Bone is a metabolically active tissue that undergoes constant repair and remodeling, depending on its biochemical and biomechanical environment. Bone metabolism is partially controlled by mechanical cues, with higher loads causing net bone accretion and lower loads fostering bone loss via cell signaling. While the osteocyte is considered the primary mechanosensory cell in bone, the bone marrow provides a niche for a multitude of mechanosensitive cell types that may also play a role in maintaining bone health and bone marrow health and physiology. The characterization of trabecular bone marrow mechanics during whole bone loading has been difficult due to its location, surrounded by cortical bone or within the complex geometry of trabecular bone which has limited our understanding of the role of bone marrow mechanobiology.
The goal of this dissertation research was to establish methods to assess the micromechanical environment of trabecular bone marrow and to apply these methods to investigate changes in bone marrow mechanobiology in disease.
Fresh bone marrow was experimentally tested to identify an appropriate constitutive model. The properties were highly non-Newtonian, viscous and deteriorated with storage. Implementation of this constitutive model in simulations is computationally expensive due to the multiple physics. However, comparison of the fluid constitutive model to several alternative elastic and viscoelastic formulations indicated that the solid models could not capture the fluid behavior despite the high viscosity and low velocity gradients. Hence, a power-law fluid constitutive model was adopted for later simulations.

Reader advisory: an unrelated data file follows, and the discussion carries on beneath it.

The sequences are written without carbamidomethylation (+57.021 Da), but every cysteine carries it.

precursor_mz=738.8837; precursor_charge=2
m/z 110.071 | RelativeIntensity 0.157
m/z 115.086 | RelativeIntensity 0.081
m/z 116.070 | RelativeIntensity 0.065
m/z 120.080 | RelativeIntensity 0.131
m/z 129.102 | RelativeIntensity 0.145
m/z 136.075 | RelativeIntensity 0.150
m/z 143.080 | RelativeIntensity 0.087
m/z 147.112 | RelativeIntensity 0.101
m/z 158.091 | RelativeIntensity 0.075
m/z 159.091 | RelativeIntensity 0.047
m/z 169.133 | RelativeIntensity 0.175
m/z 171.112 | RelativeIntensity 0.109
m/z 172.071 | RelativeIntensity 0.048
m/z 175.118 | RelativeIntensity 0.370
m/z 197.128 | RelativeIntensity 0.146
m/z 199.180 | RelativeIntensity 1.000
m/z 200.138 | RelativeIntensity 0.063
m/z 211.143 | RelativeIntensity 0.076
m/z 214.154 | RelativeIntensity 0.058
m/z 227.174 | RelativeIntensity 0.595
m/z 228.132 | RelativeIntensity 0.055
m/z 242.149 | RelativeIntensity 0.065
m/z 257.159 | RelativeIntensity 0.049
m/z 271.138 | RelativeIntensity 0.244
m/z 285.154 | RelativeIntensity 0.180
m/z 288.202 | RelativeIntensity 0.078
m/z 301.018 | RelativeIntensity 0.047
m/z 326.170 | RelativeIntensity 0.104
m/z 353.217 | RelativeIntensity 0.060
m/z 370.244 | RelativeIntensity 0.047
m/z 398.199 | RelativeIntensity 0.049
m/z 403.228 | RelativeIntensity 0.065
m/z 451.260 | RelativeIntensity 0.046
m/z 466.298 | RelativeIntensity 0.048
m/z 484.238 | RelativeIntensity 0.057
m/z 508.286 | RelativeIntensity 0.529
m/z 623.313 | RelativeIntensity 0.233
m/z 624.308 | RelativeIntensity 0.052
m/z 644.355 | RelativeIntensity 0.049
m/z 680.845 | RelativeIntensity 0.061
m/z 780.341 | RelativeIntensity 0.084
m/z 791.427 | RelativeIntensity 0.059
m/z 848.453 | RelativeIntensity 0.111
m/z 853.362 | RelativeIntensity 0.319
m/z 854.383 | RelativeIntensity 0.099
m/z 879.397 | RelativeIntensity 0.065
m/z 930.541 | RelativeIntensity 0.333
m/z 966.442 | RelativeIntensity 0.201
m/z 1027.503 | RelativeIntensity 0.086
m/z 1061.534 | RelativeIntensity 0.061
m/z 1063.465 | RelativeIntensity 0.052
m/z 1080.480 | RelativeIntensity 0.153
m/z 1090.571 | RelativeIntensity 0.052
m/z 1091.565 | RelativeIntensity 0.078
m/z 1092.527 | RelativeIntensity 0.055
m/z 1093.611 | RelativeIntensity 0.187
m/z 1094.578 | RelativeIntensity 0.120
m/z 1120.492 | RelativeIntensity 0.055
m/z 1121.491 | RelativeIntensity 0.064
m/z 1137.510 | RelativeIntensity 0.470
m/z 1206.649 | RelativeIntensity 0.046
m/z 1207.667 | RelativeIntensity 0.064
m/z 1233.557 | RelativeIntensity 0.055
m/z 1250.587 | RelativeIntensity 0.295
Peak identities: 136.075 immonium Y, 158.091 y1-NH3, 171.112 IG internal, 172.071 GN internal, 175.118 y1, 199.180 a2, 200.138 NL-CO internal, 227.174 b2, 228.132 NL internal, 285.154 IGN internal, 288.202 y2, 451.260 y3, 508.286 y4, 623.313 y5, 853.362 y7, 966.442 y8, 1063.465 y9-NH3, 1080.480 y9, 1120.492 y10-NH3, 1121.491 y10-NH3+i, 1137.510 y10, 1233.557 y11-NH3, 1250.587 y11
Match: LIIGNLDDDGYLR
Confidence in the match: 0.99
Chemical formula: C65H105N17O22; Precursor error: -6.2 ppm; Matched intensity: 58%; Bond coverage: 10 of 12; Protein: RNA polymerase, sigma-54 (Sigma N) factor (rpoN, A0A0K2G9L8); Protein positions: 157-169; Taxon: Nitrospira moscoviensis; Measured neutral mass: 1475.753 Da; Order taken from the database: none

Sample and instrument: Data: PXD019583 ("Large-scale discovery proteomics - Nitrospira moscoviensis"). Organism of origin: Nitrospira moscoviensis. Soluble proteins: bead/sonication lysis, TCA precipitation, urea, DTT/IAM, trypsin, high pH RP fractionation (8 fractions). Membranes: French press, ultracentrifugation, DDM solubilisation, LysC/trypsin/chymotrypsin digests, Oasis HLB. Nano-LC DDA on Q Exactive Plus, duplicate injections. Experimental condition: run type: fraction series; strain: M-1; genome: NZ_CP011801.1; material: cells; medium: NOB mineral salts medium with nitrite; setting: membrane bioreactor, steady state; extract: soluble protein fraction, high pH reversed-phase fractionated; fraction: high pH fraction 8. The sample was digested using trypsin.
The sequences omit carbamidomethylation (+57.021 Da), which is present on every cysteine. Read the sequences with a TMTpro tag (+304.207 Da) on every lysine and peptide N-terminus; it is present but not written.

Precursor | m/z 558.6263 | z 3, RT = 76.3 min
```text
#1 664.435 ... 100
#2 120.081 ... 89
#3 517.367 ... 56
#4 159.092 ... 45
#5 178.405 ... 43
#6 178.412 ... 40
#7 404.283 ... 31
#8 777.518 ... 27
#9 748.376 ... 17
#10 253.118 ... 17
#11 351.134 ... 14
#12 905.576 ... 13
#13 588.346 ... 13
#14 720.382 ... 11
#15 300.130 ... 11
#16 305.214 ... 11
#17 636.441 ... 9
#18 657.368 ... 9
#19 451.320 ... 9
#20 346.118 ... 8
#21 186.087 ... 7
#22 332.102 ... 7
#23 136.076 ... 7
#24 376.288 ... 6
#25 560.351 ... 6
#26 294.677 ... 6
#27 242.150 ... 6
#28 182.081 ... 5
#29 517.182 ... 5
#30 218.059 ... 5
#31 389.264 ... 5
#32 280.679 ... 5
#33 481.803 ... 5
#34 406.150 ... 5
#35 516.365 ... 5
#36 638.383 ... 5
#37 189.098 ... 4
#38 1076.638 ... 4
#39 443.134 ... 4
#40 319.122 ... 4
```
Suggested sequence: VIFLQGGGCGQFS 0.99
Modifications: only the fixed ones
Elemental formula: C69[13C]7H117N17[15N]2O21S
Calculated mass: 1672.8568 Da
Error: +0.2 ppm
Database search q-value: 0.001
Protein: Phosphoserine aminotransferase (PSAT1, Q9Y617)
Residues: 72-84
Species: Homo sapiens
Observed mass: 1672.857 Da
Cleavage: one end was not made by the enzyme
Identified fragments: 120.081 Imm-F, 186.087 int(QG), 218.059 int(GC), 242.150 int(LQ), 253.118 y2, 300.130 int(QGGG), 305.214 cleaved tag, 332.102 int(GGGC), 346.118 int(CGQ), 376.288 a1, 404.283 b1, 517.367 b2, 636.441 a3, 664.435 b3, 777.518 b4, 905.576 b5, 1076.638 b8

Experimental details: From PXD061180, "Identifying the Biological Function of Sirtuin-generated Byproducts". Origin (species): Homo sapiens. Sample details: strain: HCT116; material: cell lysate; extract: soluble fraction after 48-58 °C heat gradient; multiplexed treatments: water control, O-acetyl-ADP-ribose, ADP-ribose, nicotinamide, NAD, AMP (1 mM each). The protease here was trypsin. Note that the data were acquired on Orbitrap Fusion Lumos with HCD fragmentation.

To assess the mechanical environment of the bone marrow during whole bone loading, bone marrow pressure was measured experimentally. Six fresh porcine femora were loaded cyclically while pressure and load were monitored. The marrow pressure reached 5 kPa, and the pressure gradients reached 0.46 kPa/mm. Experimental pressure gradients were applied to microscale models. The models found that the shear stress within the marrow pore space in the range of 2 Pa. The potential to generate these levels of pressure gradients and shear stress was further verified by novel high-resolution fluid-structure interaction finite element simulations. The models showed that the pressure gradients measured during loading were consistent with fluid-structure interaction simulations, based on measured marrow properties. Simulations further illustrated that increased strain rate, bone marrow viscosity, and BV/TV increase the pressure and shear stress within the bone marrow. In order to investigate how the calculated marrow shear stress is translated to the cell level, multi-scale models were applied. At the cell-level, the marrow shear stress was amplified by 4 times due to localized cell adhesion. However, this effect was attenuated as the adipocyte content in the marrow increased. Finally, in the conclusion of this work, experimental and computational studies seek to further elucidate the role of marrow mechanobiology on de novo bone formation in vivo.